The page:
“Trade-marking our goods was the second big advance. I wrote ‘Keen Kutter’ across that model axe of mine in 1864, but it was not until 1870 that we realized the value of branding our goods and making the brand stand for quality. It was starting an endless chain of advertising—the man who used one of our axes or saws insisted upon having our chisels or hammers when he needed such tools. But the trade mark holds so vital a place in production and selling to-day that I need not enlarge on its effectiveness. In the hardware trade it has a peculiar value since it is the dealer’s chief defence against the mail order houses which sell direct to consumers.
“Those were the big creative ideas in our business,” he went on, after a pause to take stock of causes. “The later years brought development and expansion—chiefly along the line of selling methods and service to the retailer. For we have always believed that the interests of jobber and dealer were indentical—that our success was based on the success of our customers and that progress must work backward to us from the advance of the retailer.
“Our assignment of territories to our salesmen and putting them on a commission basis in the late seventies —a great departure then, the accepted method now7—was a development of this twin idea of sales and service. It put our travelers in business for themselves and gave them an incentive for nursing and developing the trade-
of their customers. It supplied a powerful motive for working a full day, for taking the five o’clock train instead of the one at eight, since their earnings increased with their sales.”
“Enlargement of our line,” he said quietly, “had been a continuous process. About this time, however, we took another radical step in the expansion of our own and our customers’ business. We added guns and sporting goods, and put all our resources at the dealer’s command by issuing a complete illustrated catalogue of everything we had to sell. If the retailer hadn’t an article in stock, he could sell from the catalogue and send us the order.
“That book cost us $30,000—an immense sum to spend in advertising in 1880. It was not the first hardware catalogue, but it was the first complete one. How it increased our dealers’ sales was shown by the increase in our own—over $1,000,000 that year.”
He shook his head thoughtfully.
“That catalogue may have helped to bring about the next era in hardware selling—by showing the mail order houses how to arrange and illustrate their own books. Our first effort to meet this competition failed in a measure because retailers would not recognize the coming danger and did not co-operate with us. I had noticed that the mail order houses were using bicycles and sewing machines as their ‘leaders,’ quoting amazing prices in their advertisements and securing thousands of customers.
“To meet these offers, we bought many thousands of excellent wheels and good sewing machines at nine dollars each, furnished them to the trade at flat cost, and urged our customers to sell them at or below the mail order figure of $11.75—warning them of the trouble which growth of the catalogue houses would produce. The plan failed, however. The trade did not respond. Instead, many dealers bought our machines and observing their quality, marked them up, as high as $18, thus defeating our purpose. Since then, this competition has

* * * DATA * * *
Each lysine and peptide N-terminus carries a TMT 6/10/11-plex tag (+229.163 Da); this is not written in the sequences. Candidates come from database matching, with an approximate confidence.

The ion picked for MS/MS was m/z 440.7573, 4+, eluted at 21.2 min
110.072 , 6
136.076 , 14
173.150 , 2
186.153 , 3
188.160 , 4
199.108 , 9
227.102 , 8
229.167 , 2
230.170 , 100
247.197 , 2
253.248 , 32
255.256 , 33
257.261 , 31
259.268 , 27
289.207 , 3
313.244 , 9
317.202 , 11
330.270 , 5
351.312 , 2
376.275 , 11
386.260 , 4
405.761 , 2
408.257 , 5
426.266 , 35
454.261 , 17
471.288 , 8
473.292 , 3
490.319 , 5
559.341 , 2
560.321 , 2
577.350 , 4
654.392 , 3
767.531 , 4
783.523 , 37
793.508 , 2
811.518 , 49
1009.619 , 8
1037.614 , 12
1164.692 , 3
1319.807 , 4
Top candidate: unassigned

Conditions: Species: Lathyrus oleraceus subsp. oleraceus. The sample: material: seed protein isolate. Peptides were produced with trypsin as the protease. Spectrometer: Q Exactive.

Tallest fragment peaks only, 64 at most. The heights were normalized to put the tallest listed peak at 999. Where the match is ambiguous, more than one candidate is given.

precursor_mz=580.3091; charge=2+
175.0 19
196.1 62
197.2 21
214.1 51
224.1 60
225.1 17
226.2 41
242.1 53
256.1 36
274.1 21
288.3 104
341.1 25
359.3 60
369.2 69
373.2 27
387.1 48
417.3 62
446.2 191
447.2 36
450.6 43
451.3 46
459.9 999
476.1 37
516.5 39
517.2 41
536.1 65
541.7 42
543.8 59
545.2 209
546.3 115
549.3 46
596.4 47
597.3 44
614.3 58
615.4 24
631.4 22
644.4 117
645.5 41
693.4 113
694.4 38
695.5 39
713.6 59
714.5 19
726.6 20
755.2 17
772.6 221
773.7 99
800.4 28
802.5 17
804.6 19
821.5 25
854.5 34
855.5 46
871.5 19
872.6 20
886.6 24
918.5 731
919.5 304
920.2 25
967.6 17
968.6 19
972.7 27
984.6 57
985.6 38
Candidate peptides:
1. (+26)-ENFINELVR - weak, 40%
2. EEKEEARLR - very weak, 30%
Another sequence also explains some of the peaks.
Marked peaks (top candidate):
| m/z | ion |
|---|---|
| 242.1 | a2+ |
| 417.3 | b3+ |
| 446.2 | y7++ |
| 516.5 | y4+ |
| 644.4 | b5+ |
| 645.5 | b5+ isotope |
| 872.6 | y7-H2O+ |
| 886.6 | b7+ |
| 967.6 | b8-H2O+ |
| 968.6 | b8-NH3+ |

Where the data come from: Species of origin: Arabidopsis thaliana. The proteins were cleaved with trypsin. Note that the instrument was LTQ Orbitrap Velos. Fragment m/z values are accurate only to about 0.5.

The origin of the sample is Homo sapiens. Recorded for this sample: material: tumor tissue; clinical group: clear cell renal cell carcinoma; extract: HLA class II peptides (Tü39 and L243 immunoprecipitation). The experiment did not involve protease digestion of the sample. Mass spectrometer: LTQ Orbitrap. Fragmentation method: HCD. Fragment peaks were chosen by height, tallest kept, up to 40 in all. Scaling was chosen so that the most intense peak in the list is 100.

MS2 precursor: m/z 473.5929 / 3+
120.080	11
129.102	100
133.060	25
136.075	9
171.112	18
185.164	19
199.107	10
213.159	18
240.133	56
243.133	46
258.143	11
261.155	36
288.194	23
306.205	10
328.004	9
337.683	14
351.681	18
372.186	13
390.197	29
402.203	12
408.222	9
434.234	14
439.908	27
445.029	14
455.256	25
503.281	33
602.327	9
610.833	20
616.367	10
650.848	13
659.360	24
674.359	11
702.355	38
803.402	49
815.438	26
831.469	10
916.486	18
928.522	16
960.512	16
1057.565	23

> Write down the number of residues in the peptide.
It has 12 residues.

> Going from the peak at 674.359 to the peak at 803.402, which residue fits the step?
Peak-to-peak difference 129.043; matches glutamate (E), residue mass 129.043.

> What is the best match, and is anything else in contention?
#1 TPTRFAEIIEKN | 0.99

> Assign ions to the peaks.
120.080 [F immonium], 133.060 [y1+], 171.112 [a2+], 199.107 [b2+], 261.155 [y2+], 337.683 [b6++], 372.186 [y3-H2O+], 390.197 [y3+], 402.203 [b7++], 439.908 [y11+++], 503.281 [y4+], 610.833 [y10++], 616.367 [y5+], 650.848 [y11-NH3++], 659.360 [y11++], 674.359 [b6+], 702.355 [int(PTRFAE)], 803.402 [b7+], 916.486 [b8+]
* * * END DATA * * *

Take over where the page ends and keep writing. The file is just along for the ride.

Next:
grown tremendously. It can be met only by quality goods, trade-marked and sold on a margin that gives volume and quick turn-over of stocks.”
“Speed and accessibility to wholesale stocks enter here. Our first effort to facilitate deliveries—to improve service for the effect on sales—was the building in 1895 of our new warehouses over railroad tracks and the organization of our house methods to secure the greatest speed in the filling of orders and forwarding shipments.
“The final development of this service idea and the seventh era in this business, came with the establishment of branch houses at strategic market points in 1905, though this involved complete recasting of the methods and organization with which we had been operating. To save even a few hours in delivery of rush orders may mean the difference between a sale and no sale.
“For that reason we have gone to the trade—have put complete local stocks at their command—have made it possible for them to do two or three times their old volume of business on the same capital—have cut down materially the cost of distribution and put them in a strong defensive position touching their long-distance catalogue rivals. At the same time we have tried to impress the quality of our tools on the customer by widespread advertising. That, I believe, is the final platform on which we will meet the future—Service and Quality. And Quality, after all. means potential service to the consumer.”
NOT AN M.P. NOW.
In the article in our November number, entitled, “From Mill Hand to Mill Owner: the Life Story of Alexander Gibson, of Marysville,” the statement was made that Mr. Alexander Gibson. Jr., was member of Parliament for York County. N.B. It is true that Mr. Gibson did hold this seat prior to the last genei al election, but he was defeated in that contest bv Mr. Oswald Crocket, the present member.